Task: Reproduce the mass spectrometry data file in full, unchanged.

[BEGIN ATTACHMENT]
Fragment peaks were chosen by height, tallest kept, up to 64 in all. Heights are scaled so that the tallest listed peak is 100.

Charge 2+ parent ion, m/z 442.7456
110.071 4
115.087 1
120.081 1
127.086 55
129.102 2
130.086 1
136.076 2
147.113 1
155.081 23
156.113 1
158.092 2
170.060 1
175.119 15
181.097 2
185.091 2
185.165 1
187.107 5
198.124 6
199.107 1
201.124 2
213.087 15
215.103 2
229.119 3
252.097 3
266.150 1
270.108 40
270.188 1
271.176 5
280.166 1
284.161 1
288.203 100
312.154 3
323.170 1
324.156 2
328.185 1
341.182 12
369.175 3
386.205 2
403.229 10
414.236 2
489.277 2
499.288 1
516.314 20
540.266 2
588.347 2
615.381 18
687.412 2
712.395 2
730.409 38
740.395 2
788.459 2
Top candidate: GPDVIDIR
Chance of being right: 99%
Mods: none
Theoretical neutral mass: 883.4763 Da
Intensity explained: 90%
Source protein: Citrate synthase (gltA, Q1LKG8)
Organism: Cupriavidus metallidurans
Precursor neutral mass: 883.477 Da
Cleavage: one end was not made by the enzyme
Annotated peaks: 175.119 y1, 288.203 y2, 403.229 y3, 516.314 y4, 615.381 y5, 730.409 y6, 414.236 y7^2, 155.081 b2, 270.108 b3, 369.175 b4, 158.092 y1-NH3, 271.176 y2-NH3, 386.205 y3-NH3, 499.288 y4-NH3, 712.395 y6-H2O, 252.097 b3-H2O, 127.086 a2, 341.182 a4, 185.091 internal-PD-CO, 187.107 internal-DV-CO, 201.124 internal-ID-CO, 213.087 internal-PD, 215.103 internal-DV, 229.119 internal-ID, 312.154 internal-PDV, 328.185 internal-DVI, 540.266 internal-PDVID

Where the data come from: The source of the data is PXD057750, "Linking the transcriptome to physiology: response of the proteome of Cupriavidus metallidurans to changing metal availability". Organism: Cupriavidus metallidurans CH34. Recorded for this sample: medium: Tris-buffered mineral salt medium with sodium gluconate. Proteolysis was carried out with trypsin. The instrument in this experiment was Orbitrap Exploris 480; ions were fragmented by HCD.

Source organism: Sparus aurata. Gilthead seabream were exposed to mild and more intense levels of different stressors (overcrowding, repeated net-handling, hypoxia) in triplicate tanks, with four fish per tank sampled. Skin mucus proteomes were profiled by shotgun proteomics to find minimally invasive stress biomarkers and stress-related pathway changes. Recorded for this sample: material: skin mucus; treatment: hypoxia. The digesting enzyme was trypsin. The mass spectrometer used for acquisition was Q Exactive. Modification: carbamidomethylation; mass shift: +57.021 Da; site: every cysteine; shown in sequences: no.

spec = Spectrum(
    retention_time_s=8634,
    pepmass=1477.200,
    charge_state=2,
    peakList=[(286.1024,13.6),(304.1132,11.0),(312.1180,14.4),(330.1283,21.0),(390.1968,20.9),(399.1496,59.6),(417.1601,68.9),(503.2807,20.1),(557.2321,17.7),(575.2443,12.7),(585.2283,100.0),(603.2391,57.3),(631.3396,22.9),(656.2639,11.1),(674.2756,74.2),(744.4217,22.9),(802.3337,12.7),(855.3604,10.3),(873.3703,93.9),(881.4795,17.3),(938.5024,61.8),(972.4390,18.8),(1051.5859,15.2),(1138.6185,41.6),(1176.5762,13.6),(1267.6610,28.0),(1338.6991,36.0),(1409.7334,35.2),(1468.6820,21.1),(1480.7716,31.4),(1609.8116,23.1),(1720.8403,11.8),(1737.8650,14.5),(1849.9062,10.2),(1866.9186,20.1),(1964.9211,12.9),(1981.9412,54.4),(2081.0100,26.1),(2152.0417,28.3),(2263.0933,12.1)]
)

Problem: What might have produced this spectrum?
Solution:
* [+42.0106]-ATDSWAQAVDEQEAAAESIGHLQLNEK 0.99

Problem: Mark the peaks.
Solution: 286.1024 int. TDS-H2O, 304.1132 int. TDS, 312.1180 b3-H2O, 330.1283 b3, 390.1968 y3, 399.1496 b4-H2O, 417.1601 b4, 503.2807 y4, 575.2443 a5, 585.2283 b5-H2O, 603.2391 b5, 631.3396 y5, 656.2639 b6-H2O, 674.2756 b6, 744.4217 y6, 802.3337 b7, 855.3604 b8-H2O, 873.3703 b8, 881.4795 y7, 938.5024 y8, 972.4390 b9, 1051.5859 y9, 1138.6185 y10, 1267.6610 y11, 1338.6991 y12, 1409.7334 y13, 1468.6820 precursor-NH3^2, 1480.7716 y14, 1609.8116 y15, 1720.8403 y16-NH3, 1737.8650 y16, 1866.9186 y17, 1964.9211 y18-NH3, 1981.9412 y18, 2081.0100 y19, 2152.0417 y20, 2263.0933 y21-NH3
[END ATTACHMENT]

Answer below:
Fragment peaks were chosen by height, tallest kept, up to 64 in all. Heights are scaled so that the tallest listed peak is 100.

Charge 2+ parent ion, m/z 442.7456
110.071 4
115.087 1
120.081 1
127.086 55
129.102 2
130.086 1
136.076 2
147.113 1
155.081 23
156.113 1
158.092 2
170.060 1
175.119 15
181.097 2
185.091 2
185.165 1
187.107 5
198.124 6
199.107 1
201.124 2
213.087 15
215.103 2
229.119 3
252.097 3
266.150 1
270.108 40
270.188 1
271.176 5
280.166 1
284.161 1
288.203 100
312.154 3
323.170 1
324.156 2
328.185 1
341.182 12
369.175 3
386.205 2
403.229 10
414.236 2
489.277 2
499.288 1
516.314 20
540.266 2
588.347 2
615.381 18
687.412 2
712.395 2
730.409 38
740.395 2
788.459 2
Top candidate: GPDVIDIR
Chance of being right: 99%
Mods: none
Theoretical neutral mass: 883.4763 Da
Intensity explained: 90%
Source protein: Citrate synthase (gltA, Q1LKG8)
Organism: Cupriavidus metallidurans
Precursor neutral mass: 883.477 Da
Cleavage: one end was not made by the enzyme
Annotated peaks: 175.119 y1, 288.203 y2, 403.229 y3, 516.314 y4, 615.381 y5, 730.409 y6, 414.236 y7^2, 155.081 b2, 270.108 b3, 369.175 b4, 158.092 y1-NH3, 271.176 y2-NH3, 386.205 y3-NH3, 499.288 y4-NH3, 712.395 y6-H2O, 252.097 b3-H2O, 127.086 a2, 341.182 a4, 185.091 internal-PD-CO, 187.107 internal-DV-CO, 201.124 internal-ID-CO, 213.087 internal-PD, 215.103 internal-DV, 229.119 internal-ID, 312.154 internal-PDV, 328.185 internal-DVI, 540.266 internal-PDVID

Where the data come from: The source of the data is PXD057750, "Linking the transcriptome to physiology: response of the proteome of Cupriavidus metallidurans to changing metal availability". Organism: Cupriavidus metallidurans CH34. Recorded for this sample: medium: Tris-buffered mineral salt medium with sodium gluconate. Proteolysis was carried out with trypsin. The instrument in this experiment was Orbitrap Exploris 480; ions were fragmented by HCD.

Source organism: Sparus aurata. Gilthead seabream were exposed to mild and more intense levels of different stressors (overcrowding, repeated net-handling, hypoxia) in triplicate tanks, with four fish per tank sampled. Skin mucus proteomes were profiled by shotgun proteomics to find minimally invasive stress biomarkers and stress-related pathway changes. Recorded for this sample: material: skin mucus; treatment: hypoxia. The digesting enzyme was trypsin. The mass spectrometer used for acquisition was Q Exactive. Modification: carbamidomethylation; mass shift: +57.021 Da; site: every cysteine; shown in sequences: no.

spec = Spectrum(
    retention_time_s=8634,
    pepmass=1477.200,
    charge_state=2,
    peakList=[(286.1024,13.6),(304.1132,11.0),(312.1180,14.4),(330.1283,21.0),(390.1968,20.9),(399.1496,59.6),(417.1601,68.9),(503.2807,20.1),(557.2321,17.7),(575.2443,12.7),(585.2283,100.0),(603.2391,57.3),(631.3396,22.9),(656.2639,11.1),(674.2756,74.2),(744.4217,22.9),(802.3337,12.7),(855.3604,10.3),(873.3703,93.9),(881.4795,17.3),(938.5024,61.8),(972.4390,18.8),(1051.5859,15.2),(1138.6185,41.6),(1176.5762,13.6),(1267.6610,28.0),(1338.6991,36.0),(1409.7334,35.2),(1468.6820,21.1),(1480.7716,31.4),(1609.8116,23.1),(1720.8403,11.8),(1737.8650,14.5),(1849.9062,10.2),(1866.9186,20.1),(1964.9211,12.9),(1981.9412,54.4),(2081.0100,26.1),(2152.0417,28.3),(2263.0933,12.1)]
)

Problem: What might have produced this spectrum?
Solution:
* [+42.0106]-ATDSWAQAVDEQEAAAESIGHLQLNEK 0.99

Problem: Mark the peaks.
Solution: 286.1024 int. TDS-H2O, 304.1132 int. TDS, 312.1180 b3-H2O, 330.1283 b3, 390.1968 y3, 399.1496 b4-H2O, 417.1601 b4, 503.2807 y4, 575.2443 a5, 585.2283 b5-H2O, 603.2391 b5, 631.3396 y5, 656.2639 b6-H2O, 674.2756 b6, 744.4217 y6, 802.3337 b7, 855.3604 b8-H2O, 873.3703 b8, 881.4795 y7, 938.5024 y8, 972.4390 b9, 1051.5859 y9, 1138.6185 y10, 1267.6610 y11, 1338.6991 y12, 1409.7334 y13, 1468.6820 precursor-NH3^2, 1480.7716 y14, 1609.8116 y15, 1720.8403 y16-NH3, 1737.8650 y16, 1866.9186 y17, 1964.9211 y18-NH3, 1981.9412 y18, 2081.0100 y19, 2152.0417 y20, 2263.0933 y21-NH3